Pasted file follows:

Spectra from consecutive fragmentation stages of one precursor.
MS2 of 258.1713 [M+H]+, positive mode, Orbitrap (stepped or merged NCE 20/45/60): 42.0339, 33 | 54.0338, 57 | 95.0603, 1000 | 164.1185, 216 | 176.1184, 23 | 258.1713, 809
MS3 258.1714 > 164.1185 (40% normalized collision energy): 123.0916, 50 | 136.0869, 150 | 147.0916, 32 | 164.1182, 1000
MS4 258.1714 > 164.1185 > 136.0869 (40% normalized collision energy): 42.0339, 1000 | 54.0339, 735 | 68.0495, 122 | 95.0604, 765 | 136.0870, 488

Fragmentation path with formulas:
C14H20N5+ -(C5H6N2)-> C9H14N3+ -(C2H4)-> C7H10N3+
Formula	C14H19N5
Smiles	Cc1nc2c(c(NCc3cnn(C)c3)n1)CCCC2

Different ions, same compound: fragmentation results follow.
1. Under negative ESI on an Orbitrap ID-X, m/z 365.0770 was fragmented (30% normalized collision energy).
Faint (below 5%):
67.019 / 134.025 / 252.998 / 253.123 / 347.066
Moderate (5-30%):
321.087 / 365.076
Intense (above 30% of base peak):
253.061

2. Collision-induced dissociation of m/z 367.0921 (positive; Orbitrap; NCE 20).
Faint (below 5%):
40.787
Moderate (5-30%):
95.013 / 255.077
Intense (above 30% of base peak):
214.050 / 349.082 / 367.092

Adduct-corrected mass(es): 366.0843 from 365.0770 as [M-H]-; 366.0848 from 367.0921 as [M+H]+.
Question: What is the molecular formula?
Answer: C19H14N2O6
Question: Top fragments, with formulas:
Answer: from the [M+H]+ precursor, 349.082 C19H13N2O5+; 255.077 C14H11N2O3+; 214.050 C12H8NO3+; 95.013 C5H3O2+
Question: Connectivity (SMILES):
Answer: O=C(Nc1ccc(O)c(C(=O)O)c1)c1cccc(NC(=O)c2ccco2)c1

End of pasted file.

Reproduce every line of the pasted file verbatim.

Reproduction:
Spectra from consecutive fragmentation stages of one precursor.
MS2 of 258.1713 [M+H]+, positive mode, Orbitrap (stepped or merged NCE 20/45/60): 42.0339, 33 | 54.0338, 57 | 95.0603, 1000 | 164.1185, 216 | 176.1184, 23 | 258.1713, 809
MS3 258.1714 > 164.1185 (40% normalized collision energy): 123.0916, 50 | 136.0869, 150 | 147.0916, 32 | 164.1182, 1000
MS4 258.1714 > 164.1185 > 136.0869 (40% normalized collision energy): 42.0339, 1000 | 54.0339, 735 | 68.0495, 122 | 95.0604, 765 | 136.0870, 488

Fragmentation path with formulas:
C14H20N5+ -(C5H6N2)-> C9H14N3+ -(C2H4)-> C7H10N3+
Formula	C14H19N5
Smiles	Cc1nc2c(c(NCc3cnn(C)c3)n1)CCCC2

Different ions, same compound: fragmentation results follow.
1. Under negative ESI on an Orbitrap ID-X, m/z 365.0770 was fragmented (30% normalized collision energy).
Faint (below 5%):
67.019 / 134.025 / 252.998 / 253.123 / 347.066
Moderate (5-30%):
321.087 / 365.076
Intense (above 30% of base peak):
253.061

2. Collision-induced dissociation of m/z 367.0921 (positive; Orbitrap; NCE 20).
Faint (below 5%):
40.787
Moderate (5-30%):
95.013 / 255.077
Intense (above 30% of base peak):
214.050 / 349.082 / 367.092

Adduct-corrected mass(es): 366.0843 from 365.0770 as [M-H]-; 366.0848 from 367.0921 as [M+H]+.
Question: What is the molecular formula?
Answer: C19H14N2O6
Question: Top fragments, with formulas:
Answer: from the [M+H]+ precursor, 349.082 C19H13N2O5+; 255.077 C14H11N2O3+; 214.050 C12H8NO3+; 95.013 C5H3O2+
Question: Connectivity (SMILES):
Answer: O=C(Nc1ccc(O)c(C(=O)O)c1)c1cccc(NC(=O)c2ccco2)c1